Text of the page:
Classic Sig Sauer Pistols: Why the P220, P239, and Mosquito Still Rock
Sig Sauer may well lead the market with its plethora of firearm products every year. Of course, among those many guns, there are newer popular pistols like the Legion series and the countless models of the P320.
With all these hot releases and choices, it can be easy to forget some of the old standby pistols that Sig has made in the past. At the risk of sounding like the old guy trying to convince you to trade your Glock for a 1911, today I’m here to tell you about a few classic Sig pistols and why they deserve your time.
The P220 is an aluminum-framed single-stack pistol. It uses a double-action trigger and a magazine with room for eight rounds. As with many of the older Sig pistols, this P220 has no traditional safety. The controls are extremely simple and offer only a trigger, slide lock, and a de-cocking lever for safely lowering the hammer. The mag release is in the traditional spot, and all these controls are easily manipulated. It also has a low-slung accessory rail up front for installing a light or laser.
This P220 happens to be one of the fancy German-made ones, and it also features a threaded barrel for installing a suppressor. I intended to run my SilencerCo Octane 45 to see how they played together. With a few boxes of 230-grain ball ammo, I hit one of my shooting spots.
I don’t shoot much .45 ACP, but it sure felt powerful coming out of this Sig. The full-size pistol felt perfect in my hands. Its grip and angle matched my natural point of aim. Hitting targets with the heavy and slow bullets was very enjoyable, even more so once I installed the suppressor. The naturally subsonic bullets of the .45 made shooting the suppressed P220 pure joy. I could have perhaps benefited from taller sights but had no problem hitting what I aimed at.
The P220 has everything from classic firepower to the iconic looks of a service pistol. The trigger still feels fantastic all these years later, and the pistol’s function was flawless. The gun is obviously a little heavier than more modern pistols, and everyone but the old 1911 guys would probably like more magazine capacity. But despite those few things, I absolutely love this pistol. The heavyweight tames the movement of the gun significantly, making it smooth and deliberate in every motion.
One of the reasons that the P220 was so easy and familiar to me was that it has the same controls and design features as my P239. I bought this pistol shortly after Y2K for those old people out there who remember phones with cords, though none of that had anything to do with my purchase. I bought the P239 because I was a freshly minted CCW carrier, and my taste then was just as good as it is now. Years later, I found out that the P239 was frequently used as a concealable or backup pistol by agents and SEALs.
Much like the P220, the P239 is a single-stack aluminum-framed DA pistol. The identical controls are easily manipulated, and the only changes made over the last two decades have been Hogue grips. The soft edges of the pistol and its low-profile sights make it an easy option to conceal and draw.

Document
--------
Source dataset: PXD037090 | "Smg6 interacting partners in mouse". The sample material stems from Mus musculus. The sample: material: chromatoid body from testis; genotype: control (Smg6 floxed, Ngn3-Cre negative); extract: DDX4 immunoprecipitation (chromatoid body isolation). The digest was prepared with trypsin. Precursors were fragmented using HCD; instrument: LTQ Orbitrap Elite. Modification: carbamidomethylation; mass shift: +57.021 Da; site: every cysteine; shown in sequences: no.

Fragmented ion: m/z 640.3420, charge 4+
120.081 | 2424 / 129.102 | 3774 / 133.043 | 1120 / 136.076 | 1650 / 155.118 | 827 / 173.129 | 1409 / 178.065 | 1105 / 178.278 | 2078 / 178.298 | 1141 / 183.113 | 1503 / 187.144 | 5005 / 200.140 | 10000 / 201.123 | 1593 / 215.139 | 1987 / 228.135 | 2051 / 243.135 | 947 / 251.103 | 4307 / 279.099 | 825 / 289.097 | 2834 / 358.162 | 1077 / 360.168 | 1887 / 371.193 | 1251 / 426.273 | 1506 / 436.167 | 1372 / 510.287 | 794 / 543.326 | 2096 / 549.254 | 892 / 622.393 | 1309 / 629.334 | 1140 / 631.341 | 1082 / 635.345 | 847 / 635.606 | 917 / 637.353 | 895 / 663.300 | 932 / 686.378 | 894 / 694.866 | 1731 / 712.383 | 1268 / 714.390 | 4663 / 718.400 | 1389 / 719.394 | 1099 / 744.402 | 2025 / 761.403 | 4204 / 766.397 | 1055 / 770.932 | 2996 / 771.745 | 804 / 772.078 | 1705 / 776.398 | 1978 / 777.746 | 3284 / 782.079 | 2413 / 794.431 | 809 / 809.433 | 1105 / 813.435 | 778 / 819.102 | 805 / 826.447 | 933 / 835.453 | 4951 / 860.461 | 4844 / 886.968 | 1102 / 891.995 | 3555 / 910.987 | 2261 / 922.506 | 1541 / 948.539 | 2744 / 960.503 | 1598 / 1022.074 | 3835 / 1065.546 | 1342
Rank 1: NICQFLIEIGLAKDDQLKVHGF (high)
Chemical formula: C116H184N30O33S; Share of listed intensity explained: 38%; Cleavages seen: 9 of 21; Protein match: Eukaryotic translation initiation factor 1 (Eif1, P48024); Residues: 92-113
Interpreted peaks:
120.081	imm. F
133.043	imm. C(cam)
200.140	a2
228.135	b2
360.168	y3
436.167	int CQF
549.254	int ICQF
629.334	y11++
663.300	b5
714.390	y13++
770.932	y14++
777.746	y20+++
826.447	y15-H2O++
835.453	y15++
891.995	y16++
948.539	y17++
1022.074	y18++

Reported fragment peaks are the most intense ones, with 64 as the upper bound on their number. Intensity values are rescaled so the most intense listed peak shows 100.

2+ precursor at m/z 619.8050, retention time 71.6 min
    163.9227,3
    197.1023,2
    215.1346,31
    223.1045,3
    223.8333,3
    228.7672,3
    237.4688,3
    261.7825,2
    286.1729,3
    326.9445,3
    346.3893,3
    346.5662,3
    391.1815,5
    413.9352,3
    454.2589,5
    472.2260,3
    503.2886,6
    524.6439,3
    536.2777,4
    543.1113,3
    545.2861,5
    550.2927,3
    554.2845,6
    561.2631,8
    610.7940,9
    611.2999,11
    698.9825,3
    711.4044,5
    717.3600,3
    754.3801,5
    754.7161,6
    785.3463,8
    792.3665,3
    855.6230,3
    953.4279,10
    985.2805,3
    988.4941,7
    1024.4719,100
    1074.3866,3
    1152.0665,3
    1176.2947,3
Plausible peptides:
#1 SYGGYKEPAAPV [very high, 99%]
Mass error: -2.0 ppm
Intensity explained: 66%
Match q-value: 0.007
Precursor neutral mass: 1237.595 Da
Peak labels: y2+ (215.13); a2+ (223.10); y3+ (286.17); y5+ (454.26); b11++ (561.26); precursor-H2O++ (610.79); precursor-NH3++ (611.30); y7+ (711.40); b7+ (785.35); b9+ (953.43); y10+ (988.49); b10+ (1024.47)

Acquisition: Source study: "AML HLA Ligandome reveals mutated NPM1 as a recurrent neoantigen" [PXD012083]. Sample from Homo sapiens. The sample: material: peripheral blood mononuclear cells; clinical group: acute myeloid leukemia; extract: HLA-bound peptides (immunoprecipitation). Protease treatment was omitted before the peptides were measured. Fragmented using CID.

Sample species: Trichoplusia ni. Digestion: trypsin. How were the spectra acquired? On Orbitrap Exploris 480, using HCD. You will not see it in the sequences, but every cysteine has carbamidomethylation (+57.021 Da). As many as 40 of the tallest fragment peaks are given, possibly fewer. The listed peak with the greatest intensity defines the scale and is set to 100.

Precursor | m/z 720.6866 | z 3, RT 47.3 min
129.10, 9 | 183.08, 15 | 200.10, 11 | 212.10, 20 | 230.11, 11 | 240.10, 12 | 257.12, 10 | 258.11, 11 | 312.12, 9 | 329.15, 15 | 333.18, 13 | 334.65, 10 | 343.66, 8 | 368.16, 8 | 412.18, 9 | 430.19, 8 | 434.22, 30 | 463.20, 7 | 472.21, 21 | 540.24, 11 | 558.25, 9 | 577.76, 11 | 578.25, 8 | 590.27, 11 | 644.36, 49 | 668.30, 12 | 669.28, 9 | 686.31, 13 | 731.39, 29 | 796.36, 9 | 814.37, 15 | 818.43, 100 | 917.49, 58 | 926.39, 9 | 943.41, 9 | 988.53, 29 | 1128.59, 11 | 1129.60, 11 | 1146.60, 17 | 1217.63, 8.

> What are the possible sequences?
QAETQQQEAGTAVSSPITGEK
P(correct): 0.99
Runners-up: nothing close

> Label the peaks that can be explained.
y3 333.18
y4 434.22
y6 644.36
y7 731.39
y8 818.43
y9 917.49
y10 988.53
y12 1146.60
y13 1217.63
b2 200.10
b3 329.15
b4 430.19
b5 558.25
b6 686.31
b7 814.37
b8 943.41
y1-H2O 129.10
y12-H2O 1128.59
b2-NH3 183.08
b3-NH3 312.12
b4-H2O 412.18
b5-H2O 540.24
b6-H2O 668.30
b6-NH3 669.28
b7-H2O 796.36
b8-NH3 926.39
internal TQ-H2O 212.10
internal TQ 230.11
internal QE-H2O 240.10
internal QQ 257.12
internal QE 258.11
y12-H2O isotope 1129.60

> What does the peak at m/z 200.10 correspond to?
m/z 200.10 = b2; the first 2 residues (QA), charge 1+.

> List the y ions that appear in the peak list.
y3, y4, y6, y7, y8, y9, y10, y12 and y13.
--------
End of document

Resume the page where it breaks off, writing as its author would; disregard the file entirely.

I’ve carried the P239 for nearly half of my life, so nothing could feel more comfortable to me when shooting. And like it always does, the P239 functioned flawlessly during my latest range trip. Shooting both 115 and 124-grain ammo, the P239 was right at home hammering targets. The eight-round magazines are solid and easily changed. My wife, who is significantly more petite, also found the P239 to be easy to handle and fun to shoot.
Before the P322, there was the Mosquito. The Mosquito is a .22 LR pistol that basically mimics the P-series of pistols. It has a polymer frame with an alloy slide and a safety. Other than the safety, the Mosquito is almost identical in its controls and function to the other two pistols mentioned here. It does feature a Picatinny rail for adding your favorite accessories under the front. The single-stack 10-round magazine is familiar and simple.
Shooting the Mosquito was just as fun as it sounds. The Mosquito isn’t what I would call light, but the pistol is almost motionless as far as recoil. The trigger feels similar to the other two pistols, though the spring pressure is much lighter. It also shared the double-action function and the handsome and classic looks. The only thing this one is missing is a threaded barrel.
The Mosquito has been known for being finicky about ammo. I have found this to be true as well. In order to keep the little pistol popping, I always run high-velocity ammo through it. Ammo like Velocitors or other rounds that run at 1200+ fps offer reliable loading. Other than that, and the limited 10-round magazine capacity, the Mosquito is a great little pistol.
Classics Stick Around
These are just three of the older Sig pistols that can be found all over the world. So, while you may be fawning over the latest Spectre Comp or P320X, keep in mind that there are some truly classic pistols out there that can really make you appreciate what a pistol can be.
It’s true that they sure don’t make them like they used to, so it may not be a bad idea to grab one of these older pistols while they are still relatively easy to find. Regardless, I can guarantee you that these three aren’t going anywhere soon.